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Jazz Articles about Jure Pukl

7
Album Review

Kristina Barta: Endless Questions and Answers

Read "Endless Questions and Answers" reviewed by Mike Jurkovic


Czech pianist/composer Kristina Barta's Endless Questions and Answers opens on a rather ominous tone. Drummer Marek Urbánek plays on his toms a shadowy, esoteric rhythm. Tenor Jure Pukl flares in. Barta enters slowly, barely audible with bassist Peter Korman riding shotgun. But soon she controls the barely controllable rush that embodies “Breaking Through Some Border," the breakthrough opener to a fine, fine recording. Barta--a graduate from the Academy of Performing Arts in Prague and a finalist in the ...

1
Radio & Podcasts

Kenneth Jimenez, Jure Pukl, Pyramid Trio & Taiko Saito

Read "Kenneth Jimenez, Jure Pukl, Pyramid Trio & Taiko Saito" reviewed by Maurice Hogue


A pair of excellent quartet releases jump off the page in this edition of One Man's Jazz. Bassist Kenneth Jimenez, with Angelica Sanchez, Hery Paz and Gerald Cleaver, and saxophonist Jure Pukl with Joe Sanders, Peter Evans and Nasheet Waits, create some wonderful contemporary improvisation on their latest projects. NoBusiness Records has a winner in Visitation Of Spirits, a yet-to-be released live set by Roy Campbell's Pyramid Trio with William Parker and Zen Masuura. Saxophonist Ivo Perelman continues to mine ...

10
Album Review

Jure Pukl: Broken Circles

Read "Broken Circles" reviewed by Friedrich Kunzmann


Slovenian tenor saxophonist Jure Pukl follows up his quartet outings Hybrid (Whirlwind Recordings 2017) and Doubtless (Whirlwind Recordings 2018) with an album that signals a clear change of direction. On Broken Circles Pukl swaps his saxophonist wife Melissa Aldana for Joel Ross on vibraphone and adds guitarist Charles Altura for some lyrical comping, on top of a well-versed rhythm section. As a direct result, harmony and flow arise more implicitly, giving Pukl the ideal environment to perform long stretches of ...

5
Radio & Podcasts

Jure Pukl 'Doubtless' live at BIMHUIS Amsterdam

Read "Jure Pukl 'Doubtless' live at BIMHUIS Amsterdam" reviewed by BIMHUIS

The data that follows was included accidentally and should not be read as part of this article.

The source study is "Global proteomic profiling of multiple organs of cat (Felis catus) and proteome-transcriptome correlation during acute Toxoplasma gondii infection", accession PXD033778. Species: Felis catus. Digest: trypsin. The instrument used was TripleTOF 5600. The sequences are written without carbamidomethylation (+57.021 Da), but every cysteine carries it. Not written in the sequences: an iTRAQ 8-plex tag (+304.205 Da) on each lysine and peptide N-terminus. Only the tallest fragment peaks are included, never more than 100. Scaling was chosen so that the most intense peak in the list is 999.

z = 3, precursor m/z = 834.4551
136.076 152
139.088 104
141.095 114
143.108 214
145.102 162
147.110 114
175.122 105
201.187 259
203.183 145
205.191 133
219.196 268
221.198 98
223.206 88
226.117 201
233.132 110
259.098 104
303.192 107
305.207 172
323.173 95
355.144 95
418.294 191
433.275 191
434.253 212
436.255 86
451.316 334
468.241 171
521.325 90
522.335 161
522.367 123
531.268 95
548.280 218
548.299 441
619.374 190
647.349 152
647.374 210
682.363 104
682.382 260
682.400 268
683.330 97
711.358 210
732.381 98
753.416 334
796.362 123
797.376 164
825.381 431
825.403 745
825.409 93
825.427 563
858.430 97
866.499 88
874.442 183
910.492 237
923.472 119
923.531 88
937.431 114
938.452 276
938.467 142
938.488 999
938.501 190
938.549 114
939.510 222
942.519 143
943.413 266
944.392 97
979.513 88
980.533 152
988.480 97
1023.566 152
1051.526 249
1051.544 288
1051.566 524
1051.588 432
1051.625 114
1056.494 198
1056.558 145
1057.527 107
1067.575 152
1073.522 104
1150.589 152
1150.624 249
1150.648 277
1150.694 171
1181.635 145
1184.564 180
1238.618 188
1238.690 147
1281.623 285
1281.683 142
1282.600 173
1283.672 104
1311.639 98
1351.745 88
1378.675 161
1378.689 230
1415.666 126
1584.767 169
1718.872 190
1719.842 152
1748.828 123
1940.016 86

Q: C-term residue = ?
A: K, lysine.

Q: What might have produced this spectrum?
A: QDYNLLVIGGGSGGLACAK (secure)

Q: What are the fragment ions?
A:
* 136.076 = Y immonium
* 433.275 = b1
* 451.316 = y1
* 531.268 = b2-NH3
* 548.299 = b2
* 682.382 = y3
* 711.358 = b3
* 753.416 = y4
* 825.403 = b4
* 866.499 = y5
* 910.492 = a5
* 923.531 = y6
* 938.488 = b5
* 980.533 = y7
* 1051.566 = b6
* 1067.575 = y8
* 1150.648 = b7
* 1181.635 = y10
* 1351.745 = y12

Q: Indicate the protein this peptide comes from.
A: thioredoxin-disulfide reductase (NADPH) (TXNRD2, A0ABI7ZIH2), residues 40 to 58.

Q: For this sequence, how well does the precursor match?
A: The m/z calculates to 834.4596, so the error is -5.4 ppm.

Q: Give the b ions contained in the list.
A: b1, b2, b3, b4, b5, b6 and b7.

Jure Pukl is one of Slovenia's most prolific and creative saxophonists, who has been performing for years all over the world. He is part of a new generation of musicians shaping the future of jazz. This concert at BIMHUIS features the line-up from his recent album, Doubtless: a tenor sax front-line of Jure Pukl and his partner Melissa Aldana, with bassist Joe Sanders and drummer Gregory Hutchinson. At BIMHUIS they were joined by a number of special guests ...

1
Album Review

Jure Pukl: Doubtless

Read "Doubtless" reviewed by Roger Farbey


Melissa Aldana guested on two tracks featured on Jure Pukl's previous album Hybrid (Whirlwind, 2017), so it's no surprise that she's been recruited again for Pukl's follow-up recording. However, taking a slightly different tack, the saxophonist has dispensed with a piano or any chordal instrument for this set. But having two front line tenor saxophones isn't a new thing in modern jazz. For example, Al Cohn and Zoot Sims did this on their 1960 album You 'N' Me (Mercury), albeit ...

146
Album Review

Jure Pukl: EARchitecture

Read "EARchitecture" reviewed by Jerry D'Souza


Saxophonist and composer Juri Pukl is a man of many parts. He has ensconced himself in jazz, but he is also involved with pop, rock and hip hop. His compositions are strongly ingrained in the written note but he views a distant horizon as he and his band mates set out on the road to improvisation. All of this serves him well on EARchitecture.Pukl balances muscularity with gentleness on this well selected passel of tunes. As an improviser ...

Album Review

Jure Pukl: The Long Run. Live Takes

Read "The Long Run. Live Takes" reviewed by AAJ Italy Staff


Il giovane sassofonista sloveno Jure Pukl presenta in questa registrazione alcuni brani dal vivo alla testa di varie formazioni. Si tratta di tre improvvisazioni in trio con il batterista Howard Curtis e il percussionista Günther Meinhart, intervallate da due brani in quartetto con tromba senza pianoforte e dalla lunga “Fly!," in un quartetto classico con pianoforte. Le situazioni sono tutto sommato abbastanza diverse, ma accomunate da una cifra di jazz moderno molto libero ma espressivamente ben identificabile: non è un ...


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